State House Sound Bites

Capitol reporter Katie Meyer covers Pennsylvania politics and issues at the Pennsylvania state capitol.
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New DUI law increases penalties on first-time offenders

Written by Katie Meyer, Capitol Bureau Chief | Aug 25, 2017 5:42 AM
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Senator John Rafferty speaks at a press conference announcing the new law, accompanied by the parents of several young people killed by drunk drivers. (Photo by Katie Meyer/WITF)

 

(Harrisburg) -- A new law going into effect Friday aims to cut down on drunk driving.

It requires first-time offenders to have breathalyzers installed in their cars--something 48 other states already do.

Car breathalyzers--officially called Ignition Interlock Systems--require drivers to blow into a device to start their vehicle. If the device detects any alcohol, the car won't start, and it'll also register the attempt.

The systems have been proven to substantially cut down on drunk driving. But under previous Pennsylvania laws, only repeat offenders have been required to install them.

State Senator Scott Martin, a Lancaster County Republican and proponent of stronger impaired driving laws, said that policy was badly out of date.

"It's very symbolic of where Pennsylvania is lagging in terms of how it looks at repeat offenders and DUI laws in general," he said at a press conference. "Something's not getting through, and I believe that this place is part of the problem."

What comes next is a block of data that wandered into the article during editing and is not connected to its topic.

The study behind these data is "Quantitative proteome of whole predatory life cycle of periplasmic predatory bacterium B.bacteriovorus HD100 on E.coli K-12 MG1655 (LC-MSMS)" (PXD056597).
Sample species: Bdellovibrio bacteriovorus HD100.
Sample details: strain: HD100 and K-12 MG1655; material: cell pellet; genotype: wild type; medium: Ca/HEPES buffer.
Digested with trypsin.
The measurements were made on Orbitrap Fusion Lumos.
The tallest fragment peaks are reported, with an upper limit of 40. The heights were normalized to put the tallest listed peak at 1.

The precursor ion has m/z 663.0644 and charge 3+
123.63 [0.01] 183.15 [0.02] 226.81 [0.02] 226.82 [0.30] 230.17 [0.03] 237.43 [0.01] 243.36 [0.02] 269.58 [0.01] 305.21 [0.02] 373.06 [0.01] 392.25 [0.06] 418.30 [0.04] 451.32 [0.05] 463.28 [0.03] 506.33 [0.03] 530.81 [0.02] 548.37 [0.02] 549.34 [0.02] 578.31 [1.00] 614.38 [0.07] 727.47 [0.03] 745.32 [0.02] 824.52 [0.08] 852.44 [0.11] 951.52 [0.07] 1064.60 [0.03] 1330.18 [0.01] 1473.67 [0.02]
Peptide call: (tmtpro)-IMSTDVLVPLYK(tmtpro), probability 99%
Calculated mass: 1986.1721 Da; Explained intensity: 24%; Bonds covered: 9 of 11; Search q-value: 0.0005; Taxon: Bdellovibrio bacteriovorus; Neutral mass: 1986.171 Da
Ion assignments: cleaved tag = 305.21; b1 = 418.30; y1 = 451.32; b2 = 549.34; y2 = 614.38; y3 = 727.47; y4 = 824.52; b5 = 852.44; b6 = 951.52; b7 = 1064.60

The new law, Act 33 of 2016, stipulates that any driver who's pulled over with a blood alcohol level of .10, or who refuses to be tested for alcohol, has to install an Ignition Interlock System in their car.

Offenders must pay for the devices, which cost between $900 and $1,300 a year. The law also establishes a new class of license that denotes a driver's status as a DUI offender.

Berks County Senator John Rafferty, a Republican who sponsored the measure, said this is just one part of a larger effort to crack down in drunk drivers.

"We've been coddling them for too long," he said. "It's time to recognize that they have problems. It's time to recognize that they're a danger on the highway to other individuals--innocent individuals--and to themselves."

Rafferty and Martin also want to instate mandatory minimum sentences for drunk drivers, and harsher penalties for deadly DUI accidents. 

Published in News, State House Sound Bites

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